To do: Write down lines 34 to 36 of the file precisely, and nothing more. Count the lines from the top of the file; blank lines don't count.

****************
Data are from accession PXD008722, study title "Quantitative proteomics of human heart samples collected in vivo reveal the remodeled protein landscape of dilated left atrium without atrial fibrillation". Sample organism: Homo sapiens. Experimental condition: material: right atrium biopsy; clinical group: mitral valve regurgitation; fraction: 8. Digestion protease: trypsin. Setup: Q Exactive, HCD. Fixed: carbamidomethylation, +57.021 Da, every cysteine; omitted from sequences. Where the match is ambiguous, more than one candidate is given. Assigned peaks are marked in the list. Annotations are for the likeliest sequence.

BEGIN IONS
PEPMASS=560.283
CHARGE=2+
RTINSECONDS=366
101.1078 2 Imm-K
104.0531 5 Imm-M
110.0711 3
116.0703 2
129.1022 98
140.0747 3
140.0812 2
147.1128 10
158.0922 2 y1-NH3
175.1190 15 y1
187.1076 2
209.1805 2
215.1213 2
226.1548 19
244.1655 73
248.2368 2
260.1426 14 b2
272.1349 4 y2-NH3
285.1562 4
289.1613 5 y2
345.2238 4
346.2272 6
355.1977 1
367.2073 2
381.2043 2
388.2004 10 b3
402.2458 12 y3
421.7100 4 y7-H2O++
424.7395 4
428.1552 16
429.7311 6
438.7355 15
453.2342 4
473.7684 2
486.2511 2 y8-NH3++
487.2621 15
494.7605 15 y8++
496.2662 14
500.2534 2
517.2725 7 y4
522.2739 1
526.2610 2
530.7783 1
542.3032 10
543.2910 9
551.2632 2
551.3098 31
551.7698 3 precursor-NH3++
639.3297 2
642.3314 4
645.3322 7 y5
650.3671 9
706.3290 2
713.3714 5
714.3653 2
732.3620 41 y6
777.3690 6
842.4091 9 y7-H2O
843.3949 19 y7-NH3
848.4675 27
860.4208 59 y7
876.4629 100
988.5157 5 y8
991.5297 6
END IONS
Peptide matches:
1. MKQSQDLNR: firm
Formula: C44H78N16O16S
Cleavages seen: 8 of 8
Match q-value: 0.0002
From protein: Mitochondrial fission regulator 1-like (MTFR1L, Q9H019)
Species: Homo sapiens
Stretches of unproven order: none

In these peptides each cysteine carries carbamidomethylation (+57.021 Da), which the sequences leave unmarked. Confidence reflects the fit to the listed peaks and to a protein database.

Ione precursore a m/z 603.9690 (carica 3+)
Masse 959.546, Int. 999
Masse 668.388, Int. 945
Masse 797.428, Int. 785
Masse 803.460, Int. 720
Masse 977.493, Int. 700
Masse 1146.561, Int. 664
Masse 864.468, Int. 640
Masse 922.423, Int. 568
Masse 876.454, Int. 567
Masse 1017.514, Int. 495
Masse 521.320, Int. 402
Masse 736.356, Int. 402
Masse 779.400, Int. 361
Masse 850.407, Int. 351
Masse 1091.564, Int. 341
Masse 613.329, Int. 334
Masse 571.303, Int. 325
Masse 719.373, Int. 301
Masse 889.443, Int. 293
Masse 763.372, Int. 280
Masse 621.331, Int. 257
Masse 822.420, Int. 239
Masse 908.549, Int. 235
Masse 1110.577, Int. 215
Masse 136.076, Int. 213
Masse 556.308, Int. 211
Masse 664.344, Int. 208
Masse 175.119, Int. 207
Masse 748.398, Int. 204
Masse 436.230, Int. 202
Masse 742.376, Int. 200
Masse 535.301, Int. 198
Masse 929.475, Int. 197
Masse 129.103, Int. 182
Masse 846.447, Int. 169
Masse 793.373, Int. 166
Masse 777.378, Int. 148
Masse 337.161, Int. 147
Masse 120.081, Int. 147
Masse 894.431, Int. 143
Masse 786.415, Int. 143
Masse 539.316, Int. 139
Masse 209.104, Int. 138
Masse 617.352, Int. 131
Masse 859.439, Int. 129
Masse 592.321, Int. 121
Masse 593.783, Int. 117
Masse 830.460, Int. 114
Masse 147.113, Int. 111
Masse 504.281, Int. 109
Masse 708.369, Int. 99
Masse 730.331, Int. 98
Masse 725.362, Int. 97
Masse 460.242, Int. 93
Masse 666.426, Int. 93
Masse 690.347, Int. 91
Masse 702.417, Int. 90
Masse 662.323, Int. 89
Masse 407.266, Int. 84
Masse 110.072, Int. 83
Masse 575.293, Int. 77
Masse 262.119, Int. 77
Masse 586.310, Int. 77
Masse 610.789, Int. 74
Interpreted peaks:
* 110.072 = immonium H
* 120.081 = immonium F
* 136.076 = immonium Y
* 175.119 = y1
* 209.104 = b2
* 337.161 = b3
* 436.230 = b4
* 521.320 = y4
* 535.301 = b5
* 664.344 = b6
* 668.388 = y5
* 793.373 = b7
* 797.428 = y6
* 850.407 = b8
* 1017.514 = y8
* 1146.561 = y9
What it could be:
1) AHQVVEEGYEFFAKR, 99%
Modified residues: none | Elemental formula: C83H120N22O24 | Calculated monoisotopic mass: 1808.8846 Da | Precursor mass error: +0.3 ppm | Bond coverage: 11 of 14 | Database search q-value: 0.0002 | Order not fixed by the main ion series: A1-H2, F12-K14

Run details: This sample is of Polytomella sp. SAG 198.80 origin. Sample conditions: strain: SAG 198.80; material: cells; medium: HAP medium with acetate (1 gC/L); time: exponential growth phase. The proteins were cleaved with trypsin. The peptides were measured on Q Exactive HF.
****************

424.7395 4
428.1552 16
429.7311 6